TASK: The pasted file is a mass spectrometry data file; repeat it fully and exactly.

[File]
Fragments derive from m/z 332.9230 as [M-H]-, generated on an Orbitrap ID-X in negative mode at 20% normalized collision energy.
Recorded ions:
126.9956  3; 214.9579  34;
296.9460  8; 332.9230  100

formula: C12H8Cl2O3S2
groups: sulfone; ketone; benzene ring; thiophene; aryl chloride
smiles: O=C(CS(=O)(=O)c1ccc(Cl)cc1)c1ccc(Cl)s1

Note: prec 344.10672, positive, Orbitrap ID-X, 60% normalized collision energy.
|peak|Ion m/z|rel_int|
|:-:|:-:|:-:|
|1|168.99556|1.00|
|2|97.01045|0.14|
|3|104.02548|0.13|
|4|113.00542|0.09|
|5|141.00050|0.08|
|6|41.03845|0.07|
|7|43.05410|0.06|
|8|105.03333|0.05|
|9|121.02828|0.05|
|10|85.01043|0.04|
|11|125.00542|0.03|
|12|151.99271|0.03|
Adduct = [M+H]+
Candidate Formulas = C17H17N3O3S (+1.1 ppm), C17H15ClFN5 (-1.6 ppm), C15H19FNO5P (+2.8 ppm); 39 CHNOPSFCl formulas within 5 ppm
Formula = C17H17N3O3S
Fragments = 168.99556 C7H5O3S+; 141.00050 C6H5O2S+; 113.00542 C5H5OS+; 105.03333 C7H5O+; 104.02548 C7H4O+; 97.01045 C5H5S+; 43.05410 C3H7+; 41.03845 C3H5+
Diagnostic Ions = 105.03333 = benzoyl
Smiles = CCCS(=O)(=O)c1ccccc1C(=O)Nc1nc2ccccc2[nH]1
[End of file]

Fragments derive from m/z 332.9230 as [M-H]-, generated on an Orbitrap ID-X in negative mode at 20% normalized collision energy.
Recorded ions:
126.9956  3; 214.9579  34;
296.9460  8; 332.9230  100

formula: C12H8Cl2O3S2
groups: sulfone; ketone; benzene ring; thiophene; aryl chloride
smiles: O=C(CS(=O)(=O)c1ccc(Cl)cc1)c1ccc(Cl)s1

Note: prec 344.10672, positive, Orbitrap ID-X, 60% normalized collision energy.
|peak|Ion m/z|rel_int|
|:-:|:-:|:-:|
|1|168.99556|1.00|
|2|97.01045|0.14|
|3|104.02548|0.13|
|4|113.00542|0.09|
|5|141.00050|0.08|
|6|41.03845|0.07|
|7|43.05410|0.06|
|8|105.03333|0.05|
|9|121.02828|0.05|
|10|85.01043|0.04|
|11|125.00542|0.03|
|12|151.99271|0.03|
Adduct = [M+H]+
Candidate Formulas = C17H17N3O3S (+1.1 ppm), C17H15ClFN5 (-1.6 ppm), C15H19FNO5P (+2.8 ppm); 39 CHNOPSFCl formulas within 5 ppm
Formula = C17H17N3O3S
Fragments = 168.99556 C7H5O3S+; 141.00050 C6H5O2S+; 113.00542 C5H5OS+; 105.03333 C7H5O+; 104.02548 C7H4O+; 97.01045 C5H5S+; 43.05410 C3H7+; 41.03845 C3H5+
Diagnostic Ions = 105.03333 = benzoyl
Smiles = CCCS(=O)(=O)c1ccccc1C(=O)Nc1nc2ccccc2[nH]1